Homework and Mental Health
“According to the American Psychiatric Association, suicide is the third leading cause of death for young people between eleven and eighteen years old” (Teen Suicide). Many teenagers live in a state of constant stress, sometimes enough so to develop mental disorders or take their own lives. Although it is impossible to remove all or even most of the stress from teenage lives, reducing the school workload of high school students would alleviate some of the daily anxiety teenagers face.
Too much homework harms teenagers’ mental health, so classes should assign a maximum of thirty minutes of homework per night. Too much homework prevents students from having a full night sleep, causes them stress, and can lead to the development of mental disorders. Many teenagers go to school and have jobs and play sports and partake in clubs and have religious obligations and try to maintain a social life. All of these activities leave little room for something very important. Sleep! A 2006 study by the National Sleep Foundation states that only about twenty percent of teenagers get the recommended amount of sleep and, of the teens who reported not sleeping enough, 73% also reported feeling unhappy and depressed and 58% reported constant feelings of anxiety (Ponte).
A reduction in homework amount would allow teenagers more time to have better night sleep, which improves overall disposition and mental health. Not only does excessive homework hurt students’ sleep, but schoolwork is also the greatest cause of stress for teenagers. “The MTV and AP survey found that teens see school as the largest source of stress in their lives” (Preface). If school causes students so much stress, we should do something about it, right? William Crain PhD., professor psychology at the City College of New York, says, “Kids are developing more school-related stomach aches, headaches, sleep problems, and depression than ever before.
“All of this work and stress and lack of sleep can put students in such a bad place mentally that they may develop mental disorders. Many students, especially high-achievement students, work through the day, the night, and next morning only to have a fresh load of assignments piled upon them tomorrow, but the brain cannot work at one hundred and ten percent all of the time and something has to give. While discussing the rise of mental illness in her school, Christy Dawson, assistant principal at Los Altos High School remarks that mental disorders are becoming more prevalent in teens because “they’re not expected to be great; they’re expected to be stupendous” (Noguchi). An estimated one in eight teenagers suffers from depression (Teen Suicide) and an estimated eighteen percent have an anxiety disorder (Introduction). School work alone cannot account for all of this, but as the single strongest stressor, alleviating school stress would have an impact.
Reducing the amount of school work would solve part of the problem. Although homework can be harmful to mental health, many people believe that more homework improves grades and test scores, so the amount of homework a class assigns should not be reduced. Small amounts of homework do have undisputed benefits: however, larger assignments do not improve comprehension of material and may actually be more of a hindrance to learning than an boon. During international testing conducted by the Organization for Economic Cooperation and Development in 2008, one of the top scoring countries was Finland, which was far above the US in rankings (Gamerman). Finnish schools conduct class more casually than the United States and rarely assign more than thirty minutes of homework per night.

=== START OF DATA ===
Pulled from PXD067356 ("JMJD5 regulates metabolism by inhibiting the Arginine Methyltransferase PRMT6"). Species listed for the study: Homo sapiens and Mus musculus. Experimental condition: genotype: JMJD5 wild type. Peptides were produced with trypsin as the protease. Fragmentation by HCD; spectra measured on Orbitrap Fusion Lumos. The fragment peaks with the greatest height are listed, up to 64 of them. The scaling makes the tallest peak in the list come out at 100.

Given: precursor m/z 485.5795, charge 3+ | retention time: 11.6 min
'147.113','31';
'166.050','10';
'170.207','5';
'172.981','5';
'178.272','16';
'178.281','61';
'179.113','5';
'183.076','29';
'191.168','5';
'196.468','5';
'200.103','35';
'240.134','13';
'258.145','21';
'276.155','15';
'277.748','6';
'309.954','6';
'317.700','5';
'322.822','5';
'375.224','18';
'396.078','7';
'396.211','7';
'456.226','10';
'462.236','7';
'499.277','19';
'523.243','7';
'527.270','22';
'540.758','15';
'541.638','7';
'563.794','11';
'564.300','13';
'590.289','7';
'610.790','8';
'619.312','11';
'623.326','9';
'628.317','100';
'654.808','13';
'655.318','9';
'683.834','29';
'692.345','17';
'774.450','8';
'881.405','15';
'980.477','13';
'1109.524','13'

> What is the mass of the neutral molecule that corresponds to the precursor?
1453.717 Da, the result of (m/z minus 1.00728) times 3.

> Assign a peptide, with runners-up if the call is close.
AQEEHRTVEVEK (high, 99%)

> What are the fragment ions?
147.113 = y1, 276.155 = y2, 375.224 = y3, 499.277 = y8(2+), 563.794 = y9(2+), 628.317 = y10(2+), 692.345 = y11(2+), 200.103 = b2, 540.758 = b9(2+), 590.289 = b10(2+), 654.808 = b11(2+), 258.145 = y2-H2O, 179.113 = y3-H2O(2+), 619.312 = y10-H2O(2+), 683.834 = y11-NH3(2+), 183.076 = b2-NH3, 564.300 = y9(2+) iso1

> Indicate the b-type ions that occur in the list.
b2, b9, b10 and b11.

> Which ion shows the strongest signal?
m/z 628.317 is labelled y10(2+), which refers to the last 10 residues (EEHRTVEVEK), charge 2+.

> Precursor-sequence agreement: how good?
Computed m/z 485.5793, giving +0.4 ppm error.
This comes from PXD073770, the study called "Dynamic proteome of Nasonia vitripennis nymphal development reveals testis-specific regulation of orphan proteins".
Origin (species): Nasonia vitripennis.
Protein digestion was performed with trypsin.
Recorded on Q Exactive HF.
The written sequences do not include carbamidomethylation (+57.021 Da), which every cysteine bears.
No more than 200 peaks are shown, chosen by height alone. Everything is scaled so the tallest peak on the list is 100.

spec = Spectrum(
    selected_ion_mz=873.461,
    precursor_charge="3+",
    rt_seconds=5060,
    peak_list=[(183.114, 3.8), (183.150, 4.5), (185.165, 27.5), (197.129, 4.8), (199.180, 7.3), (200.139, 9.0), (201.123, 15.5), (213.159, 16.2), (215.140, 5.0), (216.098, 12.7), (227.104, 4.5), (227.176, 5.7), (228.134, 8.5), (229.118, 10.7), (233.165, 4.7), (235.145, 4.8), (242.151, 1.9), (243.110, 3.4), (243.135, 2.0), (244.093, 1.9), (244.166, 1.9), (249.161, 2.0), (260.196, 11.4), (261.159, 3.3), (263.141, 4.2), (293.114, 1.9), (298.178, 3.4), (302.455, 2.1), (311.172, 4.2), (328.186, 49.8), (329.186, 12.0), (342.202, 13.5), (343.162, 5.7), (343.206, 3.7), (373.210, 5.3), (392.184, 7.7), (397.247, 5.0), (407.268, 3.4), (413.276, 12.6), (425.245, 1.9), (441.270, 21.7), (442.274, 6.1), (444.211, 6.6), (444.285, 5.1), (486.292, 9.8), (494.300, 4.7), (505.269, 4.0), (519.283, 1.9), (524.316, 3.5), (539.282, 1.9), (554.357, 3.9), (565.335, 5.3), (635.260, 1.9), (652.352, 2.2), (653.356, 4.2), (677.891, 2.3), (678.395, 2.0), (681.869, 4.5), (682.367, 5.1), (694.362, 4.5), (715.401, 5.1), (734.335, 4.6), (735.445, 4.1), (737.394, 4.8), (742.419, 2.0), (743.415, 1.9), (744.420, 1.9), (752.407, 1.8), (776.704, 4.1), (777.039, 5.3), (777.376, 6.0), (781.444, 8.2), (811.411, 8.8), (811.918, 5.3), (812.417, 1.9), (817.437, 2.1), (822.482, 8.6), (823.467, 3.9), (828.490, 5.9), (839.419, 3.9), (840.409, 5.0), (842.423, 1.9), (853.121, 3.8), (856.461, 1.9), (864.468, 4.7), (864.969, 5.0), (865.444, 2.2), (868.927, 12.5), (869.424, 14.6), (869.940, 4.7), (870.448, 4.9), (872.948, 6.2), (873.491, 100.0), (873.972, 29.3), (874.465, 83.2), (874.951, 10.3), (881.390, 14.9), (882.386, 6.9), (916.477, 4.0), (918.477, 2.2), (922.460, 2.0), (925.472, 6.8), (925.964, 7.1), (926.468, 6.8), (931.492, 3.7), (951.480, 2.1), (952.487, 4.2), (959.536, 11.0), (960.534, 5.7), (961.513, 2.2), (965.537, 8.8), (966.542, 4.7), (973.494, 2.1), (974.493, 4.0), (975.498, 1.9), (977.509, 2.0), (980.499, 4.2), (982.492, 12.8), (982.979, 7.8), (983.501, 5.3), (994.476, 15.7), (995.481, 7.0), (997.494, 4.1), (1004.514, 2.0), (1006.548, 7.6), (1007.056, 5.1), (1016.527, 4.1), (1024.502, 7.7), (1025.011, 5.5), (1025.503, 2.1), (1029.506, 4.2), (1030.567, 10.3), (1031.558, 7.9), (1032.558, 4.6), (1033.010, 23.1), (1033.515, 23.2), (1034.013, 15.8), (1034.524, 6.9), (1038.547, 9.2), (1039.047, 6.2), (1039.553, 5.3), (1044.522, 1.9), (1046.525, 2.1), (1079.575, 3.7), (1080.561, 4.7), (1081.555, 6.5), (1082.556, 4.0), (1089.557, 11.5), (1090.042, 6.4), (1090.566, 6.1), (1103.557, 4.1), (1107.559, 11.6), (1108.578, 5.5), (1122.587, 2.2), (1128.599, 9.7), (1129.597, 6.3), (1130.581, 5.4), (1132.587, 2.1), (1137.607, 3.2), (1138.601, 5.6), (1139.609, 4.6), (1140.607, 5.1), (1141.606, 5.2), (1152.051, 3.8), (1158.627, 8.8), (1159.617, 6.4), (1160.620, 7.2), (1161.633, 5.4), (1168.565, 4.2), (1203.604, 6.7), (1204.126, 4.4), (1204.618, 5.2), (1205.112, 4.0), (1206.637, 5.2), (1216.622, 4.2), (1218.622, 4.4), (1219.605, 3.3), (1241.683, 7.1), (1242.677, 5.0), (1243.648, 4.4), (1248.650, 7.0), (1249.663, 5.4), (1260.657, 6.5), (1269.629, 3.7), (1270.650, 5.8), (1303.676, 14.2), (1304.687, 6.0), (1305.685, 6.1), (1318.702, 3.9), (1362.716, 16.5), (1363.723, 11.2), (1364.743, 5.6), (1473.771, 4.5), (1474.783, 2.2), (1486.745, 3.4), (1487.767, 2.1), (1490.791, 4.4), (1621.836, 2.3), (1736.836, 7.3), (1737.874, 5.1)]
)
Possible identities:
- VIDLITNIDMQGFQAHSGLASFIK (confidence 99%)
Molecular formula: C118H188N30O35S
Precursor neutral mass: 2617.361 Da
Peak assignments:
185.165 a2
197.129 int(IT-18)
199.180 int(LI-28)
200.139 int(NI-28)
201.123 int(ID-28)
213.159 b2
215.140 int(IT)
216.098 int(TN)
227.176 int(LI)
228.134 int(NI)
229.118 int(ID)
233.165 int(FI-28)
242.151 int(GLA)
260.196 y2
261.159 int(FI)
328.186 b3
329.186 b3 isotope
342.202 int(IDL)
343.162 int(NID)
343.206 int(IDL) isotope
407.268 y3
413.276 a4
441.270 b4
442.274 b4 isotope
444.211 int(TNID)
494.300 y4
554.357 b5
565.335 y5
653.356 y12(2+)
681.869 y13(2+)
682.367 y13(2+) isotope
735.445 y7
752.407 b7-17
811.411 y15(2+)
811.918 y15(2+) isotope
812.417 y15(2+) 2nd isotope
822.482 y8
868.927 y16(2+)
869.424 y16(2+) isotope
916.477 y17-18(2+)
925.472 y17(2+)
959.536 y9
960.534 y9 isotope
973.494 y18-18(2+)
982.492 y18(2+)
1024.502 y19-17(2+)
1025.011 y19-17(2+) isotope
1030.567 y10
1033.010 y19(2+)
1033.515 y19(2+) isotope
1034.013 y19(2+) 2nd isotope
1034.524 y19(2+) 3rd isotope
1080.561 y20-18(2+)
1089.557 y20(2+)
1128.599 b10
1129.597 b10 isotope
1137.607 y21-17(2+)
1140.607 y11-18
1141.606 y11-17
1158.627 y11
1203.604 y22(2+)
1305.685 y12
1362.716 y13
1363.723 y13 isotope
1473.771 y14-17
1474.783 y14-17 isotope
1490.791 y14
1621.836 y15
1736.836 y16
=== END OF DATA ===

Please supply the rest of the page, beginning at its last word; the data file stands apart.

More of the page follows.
In addition, the average Finnish student experiences less school-related anxiety than their American counterpart due to college in Finland being free. To date, there have been no studies conducted showing a positive correlation between amount of homework and testing scores and elementary and middle school. Although homework has been proven to help high school students, whatever grade improvements that may be evident with smaller amounts of homework disappear whenever too much homework is assigned (Ponte). Large assignments of homework do not benefits students, any assessment score would remain that same without the work and students would have less stress weighing down on them. Smaller amounts of homework and less stress is entirely more beneficial than overworking students and hurting their mental health. So homework is entirely useless? No, there are benefits to small amounts of homework and out of class work, but students need sleep and sanity more than large assignments.
Too much homework hurts teenagers mentally, which can also cause teenagers to do worse on their work, whether in school or out. Also, too much homework only harms students mentally without improving test scores of knowledge comprehension. Students lose points and purpose when all they do is work, and nobody benefits. Limiting homework to thirty minutes per class per night would still allow any necessary homework to be done, but would save students from too much stress or worse.